A song for Hula
In life, my wife, Hula, often talked about the natural Eden-like beauty of her remote Iruupi village in the Western province, just across the Torres Strait from Australia.
We had talked many times about visiting Iruupi during our 10 years together, however, this was not to be.
My dear wife told me many-a-time of the natural beauty of Iruupi – a virtual Garden of Eden - with its waterways, barramundi, prawns, deer, wild pig, wallaby, cassowaries, taro, bananas, greens, melons, pineapple and other fruits.
She implored me to go and write a feature article of the place and take pictures of its breathtaking scenery.
Sadly, this would never be, as my beloved wife passed away so suddenly and tragically at Daru hospital on Easter Sunday, March 23, 2008, so far away from me and our four young children Malum Jr (7), Gedi (6), Moasing (3), and baby Keith (9 months) in Port Moresby.
Hula had been suffering from suspected post-natal complications following the birth of Keith last June.
She visited Iruupi to be with family, however, in the process, fell ill and was admitted to Daru hospital on Easter Saturday, but died the next day, leaving behind a broken-hearted husband and four young children.
Memories of another day came swirling in my mind as I struggled to come to terms with the reality that Hula, who was only 31 years of age, would never grow old with me and watch our four wonderful young children grow up.
My thoughts went back to 1998 in Lae, when I met the most-beautiful woman I had ever seen, and fell head-over-heels in love with her.Hula, who was then living in Australia with her uncle and auntie, was in Lae for holiday when I first courted her and would not take ‘no’ for an answer.
We started dating, and our love blossomed, to the point that she left for Australia with the promise that she would be back to live with me as my wife.
Towards the end of 1998, I secured a job with the Coffee Industry Corporation in Goroka, and Hula joined me in early 1999.
We had a big three-bedroom house at the Rotary Park in West Goroka, with a big backyard and garden, and life was a dream to a young couple like us.
We’d roll on the grass like children, grow our own vegetables, take long walks along the streets of Goroka, go to market, have long lunches at the Bird of Paradise Hotel followed by a dip in the pool, lie in the park at the airport watching planes land, and catch a PMV or take a long drive to Lae as I pointed out places of interest to Hula.
Yes, indeed, life was a wonderful, carefree dream for us star-crossed lovers.
We were active members of the St John’s Lutheran Church at West Goroka, with Hula being a member of the church choir, and I have so many fond memories of watching her practice and then walking back home with our hands around each other on those cold Goroka nights.
Hula’s radiant personality and friendliness won us so many friends among the people of Goroka.
In early 2000, she became pregnant, and on Saturday, November 4, 2000, I held her at the Goroka Base Hospital and cried after she gave birth to our first son Malum Jr.
We regaled in the joy of becoming parents and enjoyed every minute of Jr growing up at our new home at North Goroka.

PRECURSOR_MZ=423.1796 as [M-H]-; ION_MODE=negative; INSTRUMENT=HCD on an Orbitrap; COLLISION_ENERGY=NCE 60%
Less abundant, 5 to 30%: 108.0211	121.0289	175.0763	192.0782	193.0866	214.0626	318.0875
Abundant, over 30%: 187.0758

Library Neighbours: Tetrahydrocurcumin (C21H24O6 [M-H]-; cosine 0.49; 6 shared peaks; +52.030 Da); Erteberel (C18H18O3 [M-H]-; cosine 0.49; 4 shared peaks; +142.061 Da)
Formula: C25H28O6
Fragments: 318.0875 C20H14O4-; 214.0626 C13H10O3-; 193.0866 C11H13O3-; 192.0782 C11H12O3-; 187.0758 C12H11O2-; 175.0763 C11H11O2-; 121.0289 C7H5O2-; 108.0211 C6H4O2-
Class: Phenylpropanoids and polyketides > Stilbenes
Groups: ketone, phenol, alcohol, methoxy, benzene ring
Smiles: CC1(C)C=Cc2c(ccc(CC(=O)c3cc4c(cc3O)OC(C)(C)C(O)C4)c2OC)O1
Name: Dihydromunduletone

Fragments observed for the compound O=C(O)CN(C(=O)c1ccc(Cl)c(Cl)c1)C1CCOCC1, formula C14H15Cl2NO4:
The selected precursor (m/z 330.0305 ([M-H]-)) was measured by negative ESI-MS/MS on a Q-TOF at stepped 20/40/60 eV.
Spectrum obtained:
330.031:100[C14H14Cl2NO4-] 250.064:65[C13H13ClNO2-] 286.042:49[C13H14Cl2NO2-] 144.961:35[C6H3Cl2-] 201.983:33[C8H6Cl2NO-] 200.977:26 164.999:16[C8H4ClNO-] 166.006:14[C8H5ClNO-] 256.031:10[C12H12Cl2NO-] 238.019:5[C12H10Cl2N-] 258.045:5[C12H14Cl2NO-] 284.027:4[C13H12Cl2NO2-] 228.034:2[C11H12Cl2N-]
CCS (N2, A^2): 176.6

Our second son, Gedi, was also born in Goroka on February 13, 2002.
The laid-back lifestyle of Goroka, however, was to end later in 2002 when the CIC underwent a major retrenchment exercise in which about 75% of its staff, including me, was laid off.
We moved to the big smoke of Port Moresby, and although life was good, we never quite got to enjoy the privacy and happiness we once had in Goroka.
Hula, being the good wife that she was, stuck with me through thick and thin.
We were blessed with a third child, a girl named Moasing after my mother, in August 2004 and she brought so much joy to our hearts.
Keith came along last June to complete our hat-trick of boys and complete our basketball team.
At the end of last year, when my three-year contract was up, I decided – after consultation with Hula – to move on to The National where we both believed I could contribute more to the country.
To mark the occasion, we family celebrated by booking a room at the Holiday Inn, where we ate and drank as much as we wanted to.
At the beginning of this year, Hula started complaining of burning sensations in her body, which doctors said was heartburn brought about by child birth.
She was put on medication, however, the sensations continued, by which time Hula insisted that she go home to her village in Iruupi.
I tried to stop her, as she was due for an internal scan and x-ray, however, she would not be moved and flew to Daru, with a relative of hers as babysitter to take care of our children in Port Moresby.
I would never see her alive again.
On Easter Monday, my daughter Moasing and I traveled to Daru with Hula’s coffin, helped to dress her up, I kissed her for the last time, and it was homeward bound on the dinghy hearse for Iruupi.
I held Moasing and cried all the way from Daru Island to Iruupi on the mainland, as all those charming places Hula had told me so many times about, came into view.
We buried her the next morning, next to her beloved father, amidst a throng of mourners.
Before I very reluctantly let her off to Daru, Hula held me, and told me: “Darling, I love you very much.
“ If I do not come back, I want you to take the children to Church every Sunday, and to make sure that they all go to university, because I never went to university.”
I know Hula is in God’s arms, away from all the evil of this earth, and will do everything I can to honour her memory.
Minji, Mamne, Ato!